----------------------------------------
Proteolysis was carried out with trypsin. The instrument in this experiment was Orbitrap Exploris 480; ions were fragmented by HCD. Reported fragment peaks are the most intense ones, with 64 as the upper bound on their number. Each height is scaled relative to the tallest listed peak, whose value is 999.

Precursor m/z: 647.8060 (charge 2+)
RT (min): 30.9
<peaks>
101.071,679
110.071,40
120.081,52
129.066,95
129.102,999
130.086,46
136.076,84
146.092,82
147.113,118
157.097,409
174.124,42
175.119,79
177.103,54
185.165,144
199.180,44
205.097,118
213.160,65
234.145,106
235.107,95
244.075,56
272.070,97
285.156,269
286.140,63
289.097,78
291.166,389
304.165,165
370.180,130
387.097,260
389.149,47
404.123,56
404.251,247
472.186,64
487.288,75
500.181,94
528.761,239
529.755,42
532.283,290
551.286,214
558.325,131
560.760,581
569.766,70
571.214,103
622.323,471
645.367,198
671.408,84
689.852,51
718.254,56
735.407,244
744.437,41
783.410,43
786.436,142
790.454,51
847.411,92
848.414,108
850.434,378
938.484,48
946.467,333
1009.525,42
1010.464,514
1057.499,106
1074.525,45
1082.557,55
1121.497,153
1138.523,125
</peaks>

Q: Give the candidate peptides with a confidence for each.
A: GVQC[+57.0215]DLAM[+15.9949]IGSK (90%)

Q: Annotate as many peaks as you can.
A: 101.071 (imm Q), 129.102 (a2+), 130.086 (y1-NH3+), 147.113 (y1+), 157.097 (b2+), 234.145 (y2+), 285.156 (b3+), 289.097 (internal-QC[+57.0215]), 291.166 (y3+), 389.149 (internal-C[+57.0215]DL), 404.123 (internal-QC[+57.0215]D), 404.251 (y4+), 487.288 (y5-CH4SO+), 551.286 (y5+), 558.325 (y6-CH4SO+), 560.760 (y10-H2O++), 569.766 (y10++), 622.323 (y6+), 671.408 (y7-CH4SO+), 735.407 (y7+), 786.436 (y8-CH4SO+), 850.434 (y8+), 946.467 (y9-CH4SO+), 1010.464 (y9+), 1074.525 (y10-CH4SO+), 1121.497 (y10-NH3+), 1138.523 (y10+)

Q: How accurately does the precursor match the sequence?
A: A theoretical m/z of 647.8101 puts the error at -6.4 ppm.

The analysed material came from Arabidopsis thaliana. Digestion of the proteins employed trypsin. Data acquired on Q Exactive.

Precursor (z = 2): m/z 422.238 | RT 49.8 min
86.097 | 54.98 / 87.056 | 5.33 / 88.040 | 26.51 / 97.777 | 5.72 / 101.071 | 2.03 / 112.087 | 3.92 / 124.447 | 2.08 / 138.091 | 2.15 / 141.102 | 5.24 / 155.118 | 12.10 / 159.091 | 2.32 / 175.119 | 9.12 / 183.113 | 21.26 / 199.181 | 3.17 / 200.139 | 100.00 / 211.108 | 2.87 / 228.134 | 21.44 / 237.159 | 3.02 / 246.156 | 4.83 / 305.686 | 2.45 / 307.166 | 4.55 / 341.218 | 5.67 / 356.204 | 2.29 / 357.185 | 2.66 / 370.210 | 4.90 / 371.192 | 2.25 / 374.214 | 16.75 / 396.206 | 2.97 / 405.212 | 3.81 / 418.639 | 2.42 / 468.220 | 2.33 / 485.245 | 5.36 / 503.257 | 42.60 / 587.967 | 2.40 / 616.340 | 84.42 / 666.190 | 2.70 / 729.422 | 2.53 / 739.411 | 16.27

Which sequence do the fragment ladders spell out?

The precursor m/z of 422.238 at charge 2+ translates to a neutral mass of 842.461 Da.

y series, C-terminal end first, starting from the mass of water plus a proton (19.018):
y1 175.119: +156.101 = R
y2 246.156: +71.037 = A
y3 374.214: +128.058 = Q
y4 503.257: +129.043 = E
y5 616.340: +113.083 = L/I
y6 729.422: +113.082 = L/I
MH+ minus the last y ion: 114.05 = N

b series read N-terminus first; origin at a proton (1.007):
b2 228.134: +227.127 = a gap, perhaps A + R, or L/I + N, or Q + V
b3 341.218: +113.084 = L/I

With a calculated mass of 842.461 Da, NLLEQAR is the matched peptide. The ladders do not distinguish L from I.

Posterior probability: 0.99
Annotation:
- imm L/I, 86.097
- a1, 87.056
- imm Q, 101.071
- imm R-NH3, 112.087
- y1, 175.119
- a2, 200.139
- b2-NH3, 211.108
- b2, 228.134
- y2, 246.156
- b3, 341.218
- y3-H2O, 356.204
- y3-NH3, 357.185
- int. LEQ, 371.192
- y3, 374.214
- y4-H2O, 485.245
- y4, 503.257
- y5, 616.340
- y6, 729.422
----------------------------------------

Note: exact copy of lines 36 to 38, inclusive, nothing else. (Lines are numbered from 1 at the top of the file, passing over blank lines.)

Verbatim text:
472.186,64
487.288,75
500.181,94